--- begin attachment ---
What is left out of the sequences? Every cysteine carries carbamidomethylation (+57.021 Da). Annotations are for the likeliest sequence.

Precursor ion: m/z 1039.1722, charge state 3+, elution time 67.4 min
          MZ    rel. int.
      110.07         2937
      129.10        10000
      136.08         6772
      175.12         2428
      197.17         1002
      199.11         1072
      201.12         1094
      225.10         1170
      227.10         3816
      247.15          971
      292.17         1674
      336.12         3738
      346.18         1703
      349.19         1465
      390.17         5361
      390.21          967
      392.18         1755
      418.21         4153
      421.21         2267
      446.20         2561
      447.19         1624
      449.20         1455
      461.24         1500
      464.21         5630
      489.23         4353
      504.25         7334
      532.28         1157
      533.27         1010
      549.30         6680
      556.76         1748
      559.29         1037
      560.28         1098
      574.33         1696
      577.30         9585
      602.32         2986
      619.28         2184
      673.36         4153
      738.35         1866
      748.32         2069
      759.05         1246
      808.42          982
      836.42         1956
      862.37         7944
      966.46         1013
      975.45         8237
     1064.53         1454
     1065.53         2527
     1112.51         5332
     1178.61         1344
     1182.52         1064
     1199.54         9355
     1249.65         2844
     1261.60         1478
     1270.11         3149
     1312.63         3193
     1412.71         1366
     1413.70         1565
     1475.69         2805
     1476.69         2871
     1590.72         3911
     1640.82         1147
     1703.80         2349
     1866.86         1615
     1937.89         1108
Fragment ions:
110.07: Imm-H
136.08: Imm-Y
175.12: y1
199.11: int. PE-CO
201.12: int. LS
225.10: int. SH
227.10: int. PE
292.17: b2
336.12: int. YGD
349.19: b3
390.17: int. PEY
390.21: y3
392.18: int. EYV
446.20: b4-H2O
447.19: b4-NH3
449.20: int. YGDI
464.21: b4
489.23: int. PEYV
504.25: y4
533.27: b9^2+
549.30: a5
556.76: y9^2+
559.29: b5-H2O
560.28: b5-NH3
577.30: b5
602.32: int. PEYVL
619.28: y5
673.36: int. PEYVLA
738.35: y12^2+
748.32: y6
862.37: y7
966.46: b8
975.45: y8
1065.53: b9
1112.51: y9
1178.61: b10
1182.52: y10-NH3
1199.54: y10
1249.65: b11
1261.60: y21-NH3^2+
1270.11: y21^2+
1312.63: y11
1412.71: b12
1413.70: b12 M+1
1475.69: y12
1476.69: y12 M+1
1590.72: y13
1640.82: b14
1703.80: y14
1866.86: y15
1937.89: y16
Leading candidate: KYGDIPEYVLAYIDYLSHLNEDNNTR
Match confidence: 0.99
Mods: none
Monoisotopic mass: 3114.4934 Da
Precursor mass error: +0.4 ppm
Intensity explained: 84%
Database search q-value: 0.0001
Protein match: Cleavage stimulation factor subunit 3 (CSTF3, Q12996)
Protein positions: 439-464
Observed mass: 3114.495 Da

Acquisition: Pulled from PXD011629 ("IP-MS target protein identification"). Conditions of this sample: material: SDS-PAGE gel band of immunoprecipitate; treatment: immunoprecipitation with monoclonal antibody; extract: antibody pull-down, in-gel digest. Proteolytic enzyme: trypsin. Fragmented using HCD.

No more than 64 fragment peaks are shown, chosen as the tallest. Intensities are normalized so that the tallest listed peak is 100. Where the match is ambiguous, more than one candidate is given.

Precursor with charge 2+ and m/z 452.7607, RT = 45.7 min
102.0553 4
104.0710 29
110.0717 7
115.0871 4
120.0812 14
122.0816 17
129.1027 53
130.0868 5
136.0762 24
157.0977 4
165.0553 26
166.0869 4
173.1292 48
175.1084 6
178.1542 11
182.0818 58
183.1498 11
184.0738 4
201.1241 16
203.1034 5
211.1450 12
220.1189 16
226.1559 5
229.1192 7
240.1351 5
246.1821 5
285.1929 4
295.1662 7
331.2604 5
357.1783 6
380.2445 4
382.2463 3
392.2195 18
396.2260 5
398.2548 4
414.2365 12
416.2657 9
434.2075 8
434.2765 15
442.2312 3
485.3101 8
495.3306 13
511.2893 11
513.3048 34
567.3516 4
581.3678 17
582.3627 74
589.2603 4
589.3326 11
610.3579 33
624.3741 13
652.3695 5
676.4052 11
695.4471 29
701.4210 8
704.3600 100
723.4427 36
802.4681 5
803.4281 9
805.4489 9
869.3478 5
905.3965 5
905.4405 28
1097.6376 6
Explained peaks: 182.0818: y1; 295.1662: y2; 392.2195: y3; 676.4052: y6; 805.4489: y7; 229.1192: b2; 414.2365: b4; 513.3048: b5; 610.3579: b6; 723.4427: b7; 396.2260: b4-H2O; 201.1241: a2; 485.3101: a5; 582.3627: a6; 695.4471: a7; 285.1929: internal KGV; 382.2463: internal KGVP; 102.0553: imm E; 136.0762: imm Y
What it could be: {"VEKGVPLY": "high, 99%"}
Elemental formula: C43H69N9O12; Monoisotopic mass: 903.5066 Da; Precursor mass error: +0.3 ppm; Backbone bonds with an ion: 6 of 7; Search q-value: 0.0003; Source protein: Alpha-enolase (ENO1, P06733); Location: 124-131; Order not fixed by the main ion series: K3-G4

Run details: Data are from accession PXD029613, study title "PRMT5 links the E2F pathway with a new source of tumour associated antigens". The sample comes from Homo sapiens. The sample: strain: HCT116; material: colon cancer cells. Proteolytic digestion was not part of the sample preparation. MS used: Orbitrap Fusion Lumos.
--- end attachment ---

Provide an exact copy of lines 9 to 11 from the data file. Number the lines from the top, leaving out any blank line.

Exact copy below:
      199.11         1072
      201.12         1094
      225.10         1170